Parties and canapés
It’s hard to beat Sauvignon Blanc as a crowd-pleaser white wine, but it’s also very versatile with food, which makes it a very useful wine to serve at parties. It can work with fish, white meat, salty food, tomatoes and is the perfect match with common canapé ingredients like goat’s cheese and feta. The subtle Sauvignon Blanc choices would be Sancerre or Pouilly-Fumé, those from Bordeaux and South Africa are generally a little richer while those from New Zealand or Chile are the most pungent. A dry rosé and/or Beaujolais are very useful party wines because they match well with different dishes too, especially charcuterie. If sparkling wine is required for a party, I always think Crémant is a great value for money choice, because it offers that toasty, nutty flavour that you get in other sparkling wines, but with lighter bubbles and can work brilliantly for a crowd as the salty nibbles are being passed around.
The most elegant of starters at Christmas time is smoked salmon and the most elegant of wine matches with it is Chardonnay. This could of course mean a fresh and vibrant Chablis or even a Premier Cru Chablis of the salmon is heavily smoked. But we mustn’t overlook the cvastly underrated Chardonnays from the southern hemisphere either, those from New Zealand and Western Australia especailly. Or – and perhaps this is more appropriate for this time of year – a sparkling Chardonnay. Blanc de Blancs Champagne has a beautiful and natural affinity with smoked salmon, although for a lighter touch (lower atmospheric pressure), a Franciacorta Satèn is another classy option, while an English sparkling wine Blanc de Blancs also works fantastically well with smoked salmon.
Turkey, rooster and/or vegetarian
Although most of the meat on traditional Christmas birds is white, the best wines to match these festive dishes are typically red thanks to the combination of other flavours on the plate. Think about all those added extras; the mini sausages (chipolatas), stuffing with pungent herbs and chestnuts, sausage meat stuffing, brussel sprouts with bacon and chestnuts, gravy, redcurrant jelly and probably much more besides.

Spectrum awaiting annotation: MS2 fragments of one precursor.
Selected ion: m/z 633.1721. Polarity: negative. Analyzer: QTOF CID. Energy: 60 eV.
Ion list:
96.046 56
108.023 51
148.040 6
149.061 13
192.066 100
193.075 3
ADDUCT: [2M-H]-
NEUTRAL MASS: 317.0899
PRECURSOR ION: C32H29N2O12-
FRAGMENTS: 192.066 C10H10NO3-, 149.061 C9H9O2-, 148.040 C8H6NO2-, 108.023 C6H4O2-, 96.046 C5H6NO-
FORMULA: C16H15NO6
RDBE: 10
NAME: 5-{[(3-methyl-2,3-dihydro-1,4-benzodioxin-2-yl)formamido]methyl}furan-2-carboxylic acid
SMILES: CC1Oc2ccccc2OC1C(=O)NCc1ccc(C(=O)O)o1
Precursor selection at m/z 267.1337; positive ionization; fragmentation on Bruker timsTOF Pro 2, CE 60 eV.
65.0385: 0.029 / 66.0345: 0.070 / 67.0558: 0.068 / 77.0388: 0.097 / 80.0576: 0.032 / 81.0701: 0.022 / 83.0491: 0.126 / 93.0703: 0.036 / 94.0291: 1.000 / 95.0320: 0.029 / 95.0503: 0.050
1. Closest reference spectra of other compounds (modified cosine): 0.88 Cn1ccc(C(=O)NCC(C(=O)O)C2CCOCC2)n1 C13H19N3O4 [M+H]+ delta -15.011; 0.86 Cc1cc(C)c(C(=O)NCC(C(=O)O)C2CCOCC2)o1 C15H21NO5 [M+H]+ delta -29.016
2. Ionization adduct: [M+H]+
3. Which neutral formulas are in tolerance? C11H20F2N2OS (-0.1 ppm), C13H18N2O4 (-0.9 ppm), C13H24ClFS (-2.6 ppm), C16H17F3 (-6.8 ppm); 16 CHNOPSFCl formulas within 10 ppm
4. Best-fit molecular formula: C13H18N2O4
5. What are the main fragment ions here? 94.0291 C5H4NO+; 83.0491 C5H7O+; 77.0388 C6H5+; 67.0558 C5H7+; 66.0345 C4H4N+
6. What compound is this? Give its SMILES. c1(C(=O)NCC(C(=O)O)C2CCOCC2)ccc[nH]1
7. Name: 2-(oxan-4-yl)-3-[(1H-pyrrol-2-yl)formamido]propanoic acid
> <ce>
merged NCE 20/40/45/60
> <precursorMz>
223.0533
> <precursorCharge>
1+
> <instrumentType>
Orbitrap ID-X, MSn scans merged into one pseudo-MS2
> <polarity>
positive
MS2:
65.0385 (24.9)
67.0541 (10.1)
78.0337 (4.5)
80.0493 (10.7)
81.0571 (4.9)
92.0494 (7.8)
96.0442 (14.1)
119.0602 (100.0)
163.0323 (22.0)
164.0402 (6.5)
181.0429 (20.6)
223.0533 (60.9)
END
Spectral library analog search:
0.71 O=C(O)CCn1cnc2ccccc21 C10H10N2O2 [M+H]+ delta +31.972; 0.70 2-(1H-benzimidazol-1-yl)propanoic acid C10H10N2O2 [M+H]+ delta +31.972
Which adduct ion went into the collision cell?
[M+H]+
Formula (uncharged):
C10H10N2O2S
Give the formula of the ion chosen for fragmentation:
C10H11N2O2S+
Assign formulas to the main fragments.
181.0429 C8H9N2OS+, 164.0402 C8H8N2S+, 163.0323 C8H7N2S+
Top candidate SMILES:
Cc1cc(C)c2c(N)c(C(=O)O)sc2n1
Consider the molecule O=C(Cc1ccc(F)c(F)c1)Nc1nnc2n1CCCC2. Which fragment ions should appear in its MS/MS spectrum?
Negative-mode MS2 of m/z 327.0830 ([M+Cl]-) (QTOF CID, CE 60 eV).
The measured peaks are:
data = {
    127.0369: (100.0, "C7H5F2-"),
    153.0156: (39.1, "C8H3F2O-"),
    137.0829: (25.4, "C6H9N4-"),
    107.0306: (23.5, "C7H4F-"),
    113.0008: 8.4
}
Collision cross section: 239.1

This red wine rule also applies to many of the vegetarian dishes served at Christmas, which typically use earthy ingredients such as mushrooms, chestnuts, red cabbage, beetroot, puy lentils and slow-cooked onions.
All of this means it’s time to break open a bottle of Pinot Noir. Whether it’s a Red Burgundy, a Spätburgunder, one of Oregon’s or Central Otago’s finest examples of this red grape, Pinot Noir does a delicious job of pulling together different ingredients on a plate. An alternative, and slightly richer choice, would be a fresh and vibrant New World Syrah, perhaps one from Swartland in South Africa or one of the exciting Syrahs to come out of Elqui, or other parts of Chile.
A lesser-known alternative to match these dishes would be a Sicilian wine, Etna Rosso. Made mostly from Nerello from Mascalese and sometimes Nerello Cappuccio too, this wine is a little bit harder to find, but usually worth the effort as it is delicious and aromatic, and tastes like a combination of Pinot Noir and Nebbiolo.
Although it is full of flavour, goose meat is also famous for being quite fatty, so a white wine that is famous for acidity acidity is always a winning match. Hello Riesling! Any off-dry Riesling would be delicious for goose with apple, but a German Spätlese would be especially good because not only does it have the bite of acidity, but if the goose is being served with apple (traditionally, it usually is), it’s a perfect match with a Spätlese’s juicy apple flavours.